Thomas Friedman, of the New York Times, writes in his book The Lexus
and the Olive Tree of what he calls the Golden Straitjacket. This is the
broad set of social and economic policies that are required to participate
in the global economy: balanced budgets (at least when measured over several
years time), moderate tariffs, moderate taxes, corporate transparency,
capital requirements for banks, ongoing state privatization, recognition
of intellectual property, and open
media. Countries that adopt these policies satisfy international investors'
requirements for risk, thus attracting greater international investment
which leads to greater domestic productivity, higher wages, and faster
economic growth which itself spurs greater investment in a virtuous circle.
This has its downsides. As Friedman points out:
Two things tend to happen: your economy grows and your politics
shrinks...The Golden Straitjacket narrows the political and economic choices
of those in power to relatively tight parameters. That is why it is
increasingly difficult these days to find any real differences between ruling
and opposition parties in those countries that have put on the Golden Straitjacket.
Once your country puts on the Golden Straitjacket, its political choices get
reduced to Pepsi or Coke--to slight nuances of policy, slight alterations in design
to account for local traditions, some loosening here or there, but never any major
deviation from the core golden rules.1
Recognition of the role of golden straitjacket policies is one of the few
points on which both the pro and anti-globalization agree, although they
differ wildly in their assessment of those policies' effect. The pro-globalization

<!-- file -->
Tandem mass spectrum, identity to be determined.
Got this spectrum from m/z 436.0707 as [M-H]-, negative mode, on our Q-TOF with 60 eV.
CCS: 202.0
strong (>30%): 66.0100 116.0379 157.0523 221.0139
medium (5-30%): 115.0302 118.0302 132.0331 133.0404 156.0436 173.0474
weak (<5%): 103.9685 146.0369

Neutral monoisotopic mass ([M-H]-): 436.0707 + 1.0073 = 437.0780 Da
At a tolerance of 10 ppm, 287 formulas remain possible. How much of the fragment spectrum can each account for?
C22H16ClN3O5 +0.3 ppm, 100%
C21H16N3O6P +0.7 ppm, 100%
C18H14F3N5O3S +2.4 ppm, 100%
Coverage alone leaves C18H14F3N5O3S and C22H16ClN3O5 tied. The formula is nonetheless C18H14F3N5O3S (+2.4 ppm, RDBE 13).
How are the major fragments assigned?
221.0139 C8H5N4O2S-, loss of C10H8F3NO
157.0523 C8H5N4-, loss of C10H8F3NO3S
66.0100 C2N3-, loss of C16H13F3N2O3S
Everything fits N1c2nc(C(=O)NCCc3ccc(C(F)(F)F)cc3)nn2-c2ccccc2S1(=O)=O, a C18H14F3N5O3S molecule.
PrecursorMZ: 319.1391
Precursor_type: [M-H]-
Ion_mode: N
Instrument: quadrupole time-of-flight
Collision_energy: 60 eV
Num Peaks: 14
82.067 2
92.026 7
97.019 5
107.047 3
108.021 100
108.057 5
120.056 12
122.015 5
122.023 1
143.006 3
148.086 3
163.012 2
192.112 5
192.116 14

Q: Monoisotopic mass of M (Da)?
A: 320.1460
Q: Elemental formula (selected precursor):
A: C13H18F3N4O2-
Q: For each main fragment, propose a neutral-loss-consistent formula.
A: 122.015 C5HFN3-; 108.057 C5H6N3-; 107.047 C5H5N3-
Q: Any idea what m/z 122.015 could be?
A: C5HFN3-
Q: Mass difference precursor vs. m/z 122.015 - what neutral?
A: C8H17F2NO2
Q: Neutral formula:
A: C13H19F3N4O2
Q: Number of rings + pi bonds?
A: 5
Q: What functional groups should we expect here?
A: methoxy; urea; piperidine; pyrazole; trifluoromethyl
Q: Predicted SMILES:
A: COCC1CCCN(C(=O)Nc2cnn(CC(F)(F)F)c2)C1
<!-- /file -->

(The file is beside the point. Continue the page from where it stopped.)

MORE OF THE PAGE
movement views the adoption of these policies as morally responsible because
the increase in income tends to improve the standard of life for citizens
as does the concomitant human rights and open government laws necessary in a liberal
democracy. Others aren't so sure: environmentalists worry that the policies don't
leave room for local conservation and protective action, nationalist groups see it
as a surrender of sovereignty to global capital markets, trade unions resist
the competitive effects of lowered tariffs and other reduced barriers to trade.
There are notable exceptions to the hypothesis, either liberal
countries that remain poor or closed or repressive economies that have grown
wealthy, include Argentina, Singapore, and South Africa. The difference between Friedman's theory and actual performance in each, though, appear to be specific to their individual cases and not a general refutation of the Golden Straitjacket hypothesis.
Argentina, after growing strongly throughout the 1990s, is mired in a persistent economic crisis that has reduced GDP by more than 10% over the past several years. This in spite of making policy decisions that made it the darling of the international finance community throughout the 1990s. The biggest of these decisions was a controversial move to tie the Argentinian currency to the America dollar at a 1 to 1 exchange rate. This effectively removed inflation risk from the Argentinian economy, spurring foreign investment and economic growth. When other economies in the region, particularly that of Brazil, began to experience financial problems and falling currencies Argentina discovered that it's currency peg had a darker side. Argentinian firms discovered that they were no longer competitive with other firms in the region because of the expensive dollar; this made investment plunge, which initiated the vicious circle of economic collapse that pops up over and over when looking at financial issues.
South Africa is another example of a liberalizing democracy that has experienced significant economic problems. Unlike Argentina, South Africa's problems are entirely domestic, stemming from the horrific legacy of apartheid in the past and the crushing weight of AIDS in the present.
Finally, Singapore provides one of very, very few examples of an authortarian society that is economically competitive. Once again, though, this doesn't appear to be a condition that could generalize to the broader world, at least not without substantial changes to the overall global order. Singapore is unique in its small size and extremely high level of education. Perhaps other nations of similar size and educational achievement could also make a greater level of authoritarianism work, but this is certainly the exception that proves the broader rule that open societies are more successful than closed.
1- As quoted in The Economist, September 27, 2001